The next section discusses how fourth-generation marketing automation supports a comprehensive, closed-loop marketing process that leverages customer intelligence to transform marketing from an automated operational function into a more profitable intelligence-based relationship management function.

Four Phases of Intelligence-based Marketing Automation


Given that large organizations commonly plan hundreds of different campaigns in a single year, marketers have to maximize and optimize their performance results at every stage of the process. Systematic and profitable marketing incorporates four key phases: Plan the most effective marketing campaign offers and strategies. Target campaign activities to tightly defined market segments with high propensities to buy. Act on those plans with automated campaign management tools, such as modules to pull lists, generate customized email and direct mail materials, and track results. Learn from campaign experience by measuring campaign results and automatically feeding that intelligence back into the system to fine-tune future campaigns.

Advanced Marketing Automation

The good news is that each of these business imperatives has a corresponding technology solution that is proven and available today paying for itself rapidly through the profitability gains of more intelligent marketing.

Plan the Most Effective Marketing Initiatives


The marketers first task is to plan maximally effective marketing campaign offers and strategies, in alignment with overall corporate goals. To do that, you need a clear, top-down picture of the business issues at play. What is the immediate and long-term value of each customer/segment? From an enterprise-wide perspective, what is the best way to increase customer retention, brand and product awareness and demand? The planning stage is also where business strategy merges with marketing content. What product offers should be included in the campaign? How should the offers be conveyed? What communication methods will work best for this campaign? At what cost? What are the program steps and sequence? Expected results? This planning process must be framed within a company-wide strategic vision. Its not enough to manage functional units toward individual successes and expect their merits to trickle up through the organization. Management should establish organization-wide objectives, align all functional units toward that bigger picture of success and reward units based on organization-wide metrics. Fourth-generation marketing automation supports that holistic perspective, enabling you to plan complex campaign strategies and operations within the context of corporate-level objectives. A critical component in generating a corporate-level view is to have direct access to a central data repository that holds all validated, up-to-date campaign and customer information. A fourth-generation marketing automation system incorporates this knowledge to make campaigns more personal, relevant and effective, and integrates reference data from previous campaigns to help gauge costs and anticipate results.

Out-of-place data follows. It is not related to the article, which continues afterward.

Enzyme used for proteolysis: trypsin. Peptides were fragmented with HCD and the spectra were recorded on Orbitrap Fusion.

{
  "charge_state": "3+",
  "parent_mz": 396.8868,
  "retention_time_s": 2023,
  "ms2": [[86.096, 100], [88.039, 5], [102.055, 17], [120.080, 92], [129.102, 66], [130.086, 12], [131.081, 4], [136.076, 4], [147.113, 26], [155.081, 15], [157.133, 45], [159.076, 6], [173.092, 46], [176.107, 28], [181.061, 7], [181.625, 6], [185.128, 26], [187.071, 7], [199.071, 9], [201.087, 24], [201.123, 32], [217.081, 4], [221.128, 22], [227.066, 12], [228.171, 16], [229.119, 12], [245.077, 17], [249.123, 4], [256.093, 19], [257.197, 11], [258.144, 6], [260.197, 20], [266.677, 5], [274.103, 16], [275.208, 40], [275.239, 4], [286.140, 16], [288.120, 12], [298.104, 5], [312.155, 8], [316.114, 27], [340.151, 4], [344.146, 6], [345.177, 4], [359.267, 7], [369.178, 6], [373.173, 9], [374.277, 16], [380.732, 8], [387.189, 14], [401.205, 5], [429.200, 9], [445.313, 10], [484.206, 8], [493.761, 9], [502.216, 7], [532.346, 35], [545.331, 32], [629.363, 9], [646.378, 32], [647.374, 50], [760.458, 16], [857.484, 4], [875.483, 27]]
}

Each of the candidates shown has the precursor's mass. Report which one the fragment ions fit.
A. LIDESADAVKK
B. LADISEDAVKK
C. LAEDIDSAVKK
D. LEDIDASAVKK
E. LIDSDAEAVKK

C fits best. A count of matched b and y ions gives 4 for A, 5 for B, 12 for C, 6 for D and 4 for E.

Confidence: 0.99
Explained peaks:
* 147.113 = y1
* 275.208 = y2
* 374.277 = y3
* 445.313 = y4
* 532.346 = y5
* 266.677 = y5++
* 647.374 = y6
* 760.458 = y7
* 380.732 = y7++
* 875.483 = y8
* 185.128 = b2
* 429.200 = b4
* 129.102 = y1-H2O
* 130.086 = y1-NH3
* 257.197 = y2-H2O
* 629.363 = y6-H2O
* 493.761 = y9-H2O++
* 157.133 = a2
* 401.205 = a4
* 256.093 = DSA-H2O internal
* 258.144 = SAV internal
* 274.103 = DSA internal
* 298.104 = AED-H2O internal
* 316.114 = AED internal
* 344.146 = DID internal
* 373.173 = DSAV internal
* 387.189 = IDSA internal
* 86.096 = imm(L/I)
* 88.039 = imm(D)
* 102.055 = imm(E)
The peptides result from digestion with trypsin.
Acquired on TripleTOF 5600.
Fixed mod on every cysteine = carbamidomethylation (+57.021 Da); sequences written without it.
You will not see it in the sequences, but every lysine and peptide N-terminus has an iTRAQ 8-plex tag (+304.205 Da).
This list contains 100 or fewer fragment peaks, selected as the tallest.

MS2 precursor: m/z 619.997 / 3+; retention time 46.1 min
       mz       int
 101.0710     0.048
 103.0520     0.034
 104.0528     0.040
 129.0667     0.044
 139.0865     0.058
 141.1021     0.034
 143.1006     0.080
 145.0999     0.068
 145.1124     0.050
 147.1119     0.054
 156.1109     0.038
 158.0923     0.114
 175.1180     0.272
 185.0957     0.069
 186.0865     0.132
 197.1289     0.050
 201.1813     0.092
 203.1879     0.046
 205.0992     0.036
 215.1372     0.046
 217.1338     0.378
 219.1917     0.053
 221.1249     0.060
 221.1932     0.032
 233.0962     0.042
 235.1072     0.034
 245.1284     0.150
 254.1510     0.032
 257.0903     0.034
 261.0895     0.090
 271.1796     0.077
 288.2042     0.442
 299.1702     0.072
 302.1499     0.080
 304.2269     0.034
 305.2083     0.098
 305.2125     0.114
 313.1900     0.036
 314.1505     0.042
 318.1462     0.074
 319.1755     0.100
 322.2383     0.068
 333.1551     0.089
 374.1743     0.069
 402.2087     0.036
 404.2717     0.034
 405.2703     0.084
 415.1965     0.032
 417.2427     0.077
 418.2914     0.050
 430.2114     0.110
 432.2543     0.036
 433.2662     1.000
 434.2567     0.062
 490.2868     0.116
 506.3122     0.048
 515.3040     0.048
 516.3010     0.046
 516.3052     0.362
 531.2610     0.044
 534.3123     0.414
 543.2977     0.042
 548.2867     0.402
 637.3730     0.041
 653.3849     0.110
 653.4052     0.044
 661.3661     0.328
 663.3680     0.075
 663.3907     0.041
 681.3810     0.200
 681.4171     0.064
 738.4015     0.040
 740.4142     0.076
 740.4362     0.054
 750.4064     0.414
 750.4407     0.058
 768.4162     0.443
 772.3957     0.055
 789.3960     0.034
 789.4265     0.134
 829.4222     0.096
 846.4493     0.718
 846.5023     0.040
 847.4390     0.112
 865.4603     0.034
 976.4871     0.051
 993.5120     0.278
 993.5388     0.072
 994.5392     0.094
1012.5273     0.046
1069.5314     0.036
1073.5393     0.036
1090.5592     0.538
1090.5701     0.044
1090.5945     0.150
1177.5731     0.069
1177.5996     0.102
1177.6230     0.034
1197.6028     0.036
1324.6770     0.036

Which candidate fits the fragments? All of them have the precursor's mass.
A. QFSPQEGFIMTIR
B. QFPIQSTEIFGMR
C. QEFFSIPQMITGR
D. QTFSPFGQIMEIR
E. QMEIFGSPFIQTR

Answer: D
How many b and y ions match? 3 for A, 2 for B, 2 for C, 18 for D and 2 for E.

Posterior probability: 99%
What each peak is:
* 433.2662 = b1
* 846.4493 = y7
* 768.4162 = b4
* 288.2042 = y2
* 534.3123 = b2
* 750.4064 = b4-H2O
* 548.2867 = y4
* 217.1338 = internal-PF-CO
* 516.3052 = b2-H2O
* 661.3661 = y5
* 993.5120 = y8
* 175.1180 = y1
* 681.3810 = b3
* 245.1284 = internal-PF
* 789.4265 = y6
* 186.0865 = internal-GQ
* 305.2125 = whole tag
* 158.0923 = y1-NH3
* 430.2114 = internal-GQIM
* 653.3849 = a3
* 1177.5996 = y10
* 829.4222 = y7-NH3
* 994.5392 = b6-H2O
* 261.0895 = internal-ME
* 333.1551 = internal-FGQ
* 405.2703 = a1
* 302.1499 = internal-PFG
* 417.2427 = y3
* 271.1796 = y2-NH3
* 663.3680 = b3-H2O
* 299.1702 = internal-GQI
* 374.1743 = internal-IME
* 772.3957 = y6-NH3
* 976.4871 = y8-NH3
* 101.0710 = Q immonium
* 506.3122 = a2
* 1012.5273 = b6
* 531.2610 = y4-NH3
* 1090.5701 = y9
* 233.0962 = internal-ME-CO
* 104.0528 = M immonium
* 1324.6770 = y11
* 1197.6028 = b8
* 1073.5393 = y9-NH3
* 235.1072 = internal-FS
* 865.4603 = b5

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Case study SAS Marketing Automation in Action Plan A leading office supply retailer with 1300 stores and high-volume online and catalog channels uses SAS Marketing Automation to plan marketing strategies that effectively attract and retain high-value customers. Their goal is to better understand customers and what they want, so they can extend the right offers at the right time, through the right promotional vehicle. Unlike many retailers whose storefront, catalog and online efforts operate as independent business entities, this retailer integrates customer and sales data from these three channels into a central data warehouse. This data management strategy provides two key benefits for planning: (1) provides a unified view of the customer across all channels, and (2) enables an enterprise-wide context for developing campaigns that benefit the entire organization, not just one product line or business unit. The companys marketing department sits on a gold mine of information accumulated from the transactions of nearly 10 million customers. In addition to analyzing how customers shop, the marketing group uses SAS analytics to predict what and how many products future customers will buy, how customers will find out about these products, when they'll buy, and even where new retail stores will be located. Armed with consolidated, valid, up-to-the-minute data about customer behavior and corporate-level strategic vision, the office supply company can effectively plan multiple, highly tailored marketing campaigns, rather than sending out volumes of catalogs and direct mail to an undifferentiated mailing list. As a result, their campaign initiatives reach more interested buyers and return more sales, helping to fuel consistent company growth in the last five years.